Oxford Tree-Ring Laboratory - Massachusetts
Felling Date: Spring 1797
The Smith-Healey House, which began in the second half of the eighteenth century as an unusual saltbox version of the square plan house, is two-and-one-half stories in front with a lean-to portion in the rear. About 1815, apparently, when a documentary reference suggests that the house was being enlarged, the right-hand (south) side of the house was extended by five feet. The addition made the small right-hand rooms more useable and gave the house a more nearly symmetrical front façade in keeping with currently popular architectural ideas. At the same time, the frame of what appeared to be a preexisting story-and-one-half building, perhaps an outbuilding on the property, was attached to the new right-hand side of the house before as an ell before finish materials were applied to the new side wall. The construction date of the ell frame of 1797 or shortly thereafter, determined by dendrochronology, confirms that the ell existed before being attached to the house and reaffirms the sequence of enlargement of the Smith-Healey house that physical evidence suggested.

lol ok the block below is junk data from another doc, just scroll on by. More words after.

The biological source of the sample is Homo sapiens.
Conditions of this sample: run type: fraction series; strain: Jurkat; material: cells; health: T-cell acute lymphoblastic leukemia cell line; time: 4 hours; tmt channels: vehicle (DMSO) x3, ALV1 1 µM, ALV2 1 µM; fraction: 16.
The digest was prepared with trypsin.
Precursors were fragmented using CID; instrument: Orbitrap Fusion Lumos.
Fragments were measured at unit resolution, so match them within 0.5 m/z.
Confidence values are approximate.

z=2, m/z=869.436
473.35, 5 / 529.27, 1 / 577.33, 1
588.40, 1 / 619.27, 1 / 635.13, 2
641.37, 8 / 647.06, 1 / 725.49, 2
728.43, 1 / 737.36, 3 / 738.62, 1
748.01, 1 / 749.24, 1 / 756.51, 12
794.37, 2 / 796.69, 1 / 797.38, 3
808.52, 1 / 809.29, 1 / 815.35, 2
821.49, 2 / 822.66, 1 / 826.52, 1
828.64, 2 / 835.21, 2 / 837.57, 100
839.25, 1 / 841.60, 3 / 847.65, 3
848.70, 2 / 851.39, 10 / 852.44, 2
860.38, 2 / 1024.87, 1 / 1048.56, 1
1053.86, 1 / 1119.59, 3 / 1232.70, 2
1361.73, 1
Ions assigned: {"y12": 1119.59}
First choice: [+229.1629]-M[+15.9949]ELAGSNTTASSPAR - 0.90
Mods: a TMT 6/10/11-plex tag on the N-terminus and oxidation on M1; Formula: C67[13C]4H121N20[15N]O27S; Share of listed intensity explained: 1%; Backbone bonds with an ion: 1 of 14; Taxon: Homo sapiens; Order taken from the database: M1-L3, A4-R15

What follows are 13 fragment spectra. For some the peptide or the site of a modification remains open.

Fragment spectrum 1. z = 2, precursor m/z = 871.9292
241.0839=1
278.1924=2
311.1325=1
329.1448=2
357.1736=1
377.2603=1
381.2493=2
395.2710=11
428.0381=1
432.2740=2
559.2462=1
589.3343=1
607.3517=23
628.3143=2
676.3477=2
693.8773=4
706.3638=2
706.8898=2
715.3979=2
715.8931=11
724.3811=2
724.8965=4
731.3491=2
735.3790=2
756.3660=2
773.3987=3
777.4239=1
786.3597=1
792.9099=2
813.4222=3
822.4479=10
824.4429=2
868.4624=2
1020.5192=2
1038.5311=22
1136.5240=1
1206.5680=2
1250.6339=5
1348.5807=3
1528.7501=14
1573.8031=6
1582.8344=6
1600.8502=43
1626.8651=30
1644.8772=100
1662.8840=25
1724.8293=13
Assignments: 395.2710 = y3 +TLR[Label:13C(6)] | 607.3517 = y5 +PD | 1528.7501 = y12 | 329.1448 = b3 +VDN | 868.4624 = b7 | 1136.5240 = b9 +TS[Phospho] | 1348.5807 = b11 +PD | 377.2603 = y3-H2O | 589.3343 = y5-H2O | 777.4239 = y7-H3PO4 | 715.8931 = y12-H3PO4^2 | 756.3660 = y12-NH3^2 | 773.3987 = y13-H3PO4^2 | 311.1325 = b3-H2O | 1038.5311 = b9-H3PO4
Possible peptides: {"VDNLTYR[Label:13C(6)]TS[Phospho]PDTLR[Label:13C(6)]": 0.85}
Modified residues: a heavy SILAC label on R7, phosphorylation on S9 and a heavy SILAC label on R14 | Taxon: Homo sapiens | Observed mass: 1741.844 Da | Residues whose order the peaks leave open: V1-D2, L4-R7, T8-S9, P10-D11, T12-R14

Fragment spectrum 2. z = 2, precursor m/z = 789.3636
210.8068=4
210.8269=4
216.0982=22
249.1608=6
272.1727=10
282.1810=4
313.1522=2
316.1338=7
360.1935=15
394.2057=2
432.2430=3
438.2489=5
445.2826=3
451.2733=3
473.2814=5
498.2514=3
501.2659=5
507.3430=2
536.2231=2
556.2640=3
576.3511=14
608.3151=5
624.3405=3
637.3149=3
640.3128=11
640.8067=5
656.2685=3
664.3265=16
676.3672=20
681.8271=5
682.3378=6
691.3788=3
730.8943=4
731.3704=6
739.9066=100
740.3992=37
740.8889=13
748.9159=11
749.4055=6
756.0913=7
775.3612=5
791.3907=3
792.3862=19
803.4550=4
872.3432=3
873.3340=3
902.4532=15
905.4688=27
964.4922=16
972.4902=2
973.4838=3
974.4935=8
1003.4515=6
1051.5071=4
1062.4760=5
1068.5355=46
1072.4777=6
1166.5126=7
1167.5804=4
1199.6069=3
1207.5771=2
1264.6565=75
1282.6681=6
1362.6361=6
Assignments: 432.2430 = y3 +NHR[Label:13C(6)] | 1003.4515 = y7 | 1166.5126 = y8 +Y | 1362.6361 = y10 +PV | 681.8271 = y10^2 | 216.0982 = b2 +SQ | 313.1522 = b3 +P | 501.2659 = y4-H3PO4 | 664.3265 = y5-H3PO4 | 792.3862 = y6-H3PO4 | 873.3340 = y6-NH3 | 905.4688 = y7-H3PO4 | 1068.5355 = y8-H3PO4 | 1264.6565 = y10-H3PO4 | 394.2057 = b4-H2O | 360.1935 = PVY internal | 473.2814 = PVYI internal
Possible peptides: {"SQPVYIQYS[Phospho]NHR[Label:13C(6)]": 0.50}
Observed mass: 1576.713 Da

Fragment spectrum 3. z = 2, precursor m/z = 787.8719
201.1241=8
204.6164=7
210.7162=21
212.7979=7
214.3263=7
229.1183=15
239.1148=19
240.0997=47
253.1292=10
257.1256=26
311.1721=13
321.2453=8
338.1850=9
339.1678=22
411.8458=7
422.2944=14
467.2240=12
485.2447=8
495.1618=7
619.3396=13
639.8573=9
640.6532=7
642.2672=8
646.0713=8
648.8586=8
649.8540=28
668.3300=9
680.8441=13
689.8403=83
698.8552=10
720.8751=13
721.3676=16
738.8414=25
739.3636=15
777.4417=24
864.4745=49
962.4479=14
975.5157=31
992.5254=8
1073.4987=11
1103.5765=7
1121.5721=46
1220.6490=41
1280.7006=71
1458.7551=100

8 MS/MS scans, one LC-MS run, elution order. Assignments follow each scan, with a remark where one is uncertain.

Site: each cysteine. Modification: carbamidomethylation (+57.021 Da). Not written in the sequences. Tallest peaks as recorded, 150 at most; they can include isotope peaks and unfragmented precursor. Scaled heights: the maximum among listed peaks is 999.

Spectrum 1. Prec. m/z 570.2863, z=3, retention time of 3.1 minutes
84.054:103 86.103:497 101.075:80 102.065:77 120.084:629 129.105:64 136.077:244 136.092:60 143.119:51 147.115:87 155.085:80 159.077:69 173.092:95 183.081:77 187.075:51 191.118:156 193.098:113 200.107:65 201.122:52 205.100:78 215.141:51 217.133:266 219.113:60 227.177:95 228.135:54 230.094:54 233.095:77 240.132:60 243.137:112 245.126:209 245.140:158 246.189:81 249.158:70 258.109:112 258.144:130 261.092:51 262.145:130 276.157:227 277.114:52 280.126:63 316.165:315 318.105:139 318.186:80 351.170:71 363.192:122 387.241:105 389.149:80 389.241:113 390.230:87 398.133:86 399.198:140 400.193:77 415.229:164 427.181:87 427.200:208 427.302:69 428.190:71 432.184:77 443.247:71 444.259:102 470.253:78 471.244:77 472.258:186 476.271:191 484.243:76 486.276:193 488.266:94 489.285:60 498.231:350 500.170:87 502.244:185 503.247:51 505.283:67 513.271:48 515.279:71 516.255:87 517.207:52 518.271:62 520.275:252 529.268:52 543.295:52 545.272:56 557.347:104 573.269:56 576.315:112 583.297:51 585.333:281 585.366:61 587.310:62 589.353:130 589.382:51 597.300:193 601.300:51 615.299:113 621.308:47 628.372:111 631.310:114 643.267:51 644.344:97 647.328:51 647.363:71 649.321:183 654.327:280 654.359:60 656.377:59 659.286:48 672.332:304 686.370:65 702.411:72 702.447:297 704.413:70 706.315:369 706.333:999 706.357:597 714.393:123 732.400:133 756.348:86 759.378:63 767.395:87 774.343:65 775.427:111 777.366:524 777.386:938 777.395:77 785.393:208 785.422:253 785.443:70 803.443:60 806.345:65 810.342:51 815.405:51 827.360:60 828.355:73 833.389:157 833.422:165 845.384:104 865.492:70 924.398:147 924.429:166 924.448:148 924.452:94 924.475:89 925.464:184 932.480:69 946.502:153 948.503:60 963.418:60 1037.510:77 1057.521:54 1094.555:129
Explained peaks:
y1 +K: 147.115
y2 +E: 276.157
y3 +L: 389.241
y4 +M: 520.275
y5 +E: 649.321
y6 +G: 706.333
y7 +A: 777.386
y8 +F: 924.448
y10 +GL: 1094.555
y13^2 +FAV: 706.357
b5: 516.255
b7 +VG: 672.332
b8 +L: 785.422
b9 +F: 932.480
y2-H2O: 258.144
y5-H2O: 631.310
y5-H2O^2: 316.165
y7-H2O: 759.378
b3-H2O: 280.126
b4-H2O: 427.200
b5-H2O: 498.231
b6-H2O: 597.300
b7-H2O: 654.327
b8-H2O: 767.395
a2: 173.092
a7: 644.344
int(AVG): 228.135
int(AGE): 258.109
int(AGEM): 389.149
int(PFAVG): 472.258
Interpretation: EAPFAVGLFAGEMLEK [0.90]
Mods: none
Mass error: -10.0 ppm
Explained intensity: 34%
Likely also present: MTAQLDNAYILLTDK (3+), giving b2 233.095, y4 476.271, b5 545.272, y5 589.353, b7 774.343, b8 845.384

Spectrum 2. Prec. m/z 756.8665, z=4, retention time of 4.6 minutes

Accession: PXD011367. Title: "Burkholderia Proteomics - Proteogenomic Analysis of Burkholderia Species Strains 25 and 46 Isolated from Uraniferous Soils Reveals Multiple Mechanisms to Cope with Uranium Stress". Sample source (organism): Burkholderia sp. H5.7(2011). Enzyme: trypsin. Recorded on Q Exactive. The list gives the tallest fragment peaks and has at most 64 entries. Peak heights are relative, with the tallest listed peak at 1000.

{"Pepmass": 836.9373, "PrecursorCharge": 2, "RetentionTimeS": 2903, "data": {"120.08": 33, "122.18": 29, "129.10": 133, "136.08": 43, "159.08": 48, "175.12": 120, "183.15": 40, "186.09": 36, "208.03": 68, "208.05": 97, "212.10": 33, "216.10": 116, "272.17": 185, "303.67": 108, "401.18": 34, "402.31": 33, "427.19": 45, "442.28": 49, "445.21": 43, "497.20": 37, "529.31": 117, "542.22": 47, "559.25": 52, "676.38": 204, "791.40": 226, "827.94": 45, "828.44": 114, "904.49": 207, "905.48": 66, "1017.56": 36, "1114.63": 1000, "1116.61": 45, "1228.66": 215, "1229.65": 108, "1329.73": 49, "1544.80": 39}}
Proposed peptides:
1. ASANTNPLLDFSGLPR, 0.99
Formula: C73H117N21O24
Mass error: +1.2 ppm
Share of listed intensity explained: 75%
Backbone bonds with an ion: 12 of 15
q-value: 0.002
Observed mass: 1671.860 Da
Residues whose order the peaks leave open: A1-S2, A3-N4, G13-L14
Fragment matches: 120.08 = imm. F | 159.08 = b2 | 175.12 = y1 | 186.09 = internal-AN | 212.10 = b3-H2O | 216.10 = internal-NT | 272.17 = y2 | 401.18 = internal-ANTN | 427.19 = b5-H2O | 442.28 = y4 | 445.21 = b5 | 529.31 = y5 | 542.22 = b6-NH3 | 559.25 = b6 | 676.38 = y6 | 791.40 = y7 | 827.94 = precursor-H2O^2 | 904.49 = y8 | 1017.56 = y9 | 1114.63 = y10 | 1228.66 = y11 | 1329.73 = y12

In 1785, the property came into the hands of Isaac Smith of Walpole, a cordwainer. The enlargement of the house evidently occurred before his death in 1817. In 1868, Michael D. Healey acquired the property. Architectural information is taken from Anne Grady’s “Architectural Analysis of the Smith-Healey House” (2003). Electa Tritsch provided the title abstract of the property.
Miles, D H, and Worthington, M J, 2006 “The Tree-Ring Dating of the Smith-Healey House, 1350 North Street, Walpole, Massachusetts”, ODL unpubl rep 2006/11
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25 E. Montgomery St.
Baltimore, MD 21230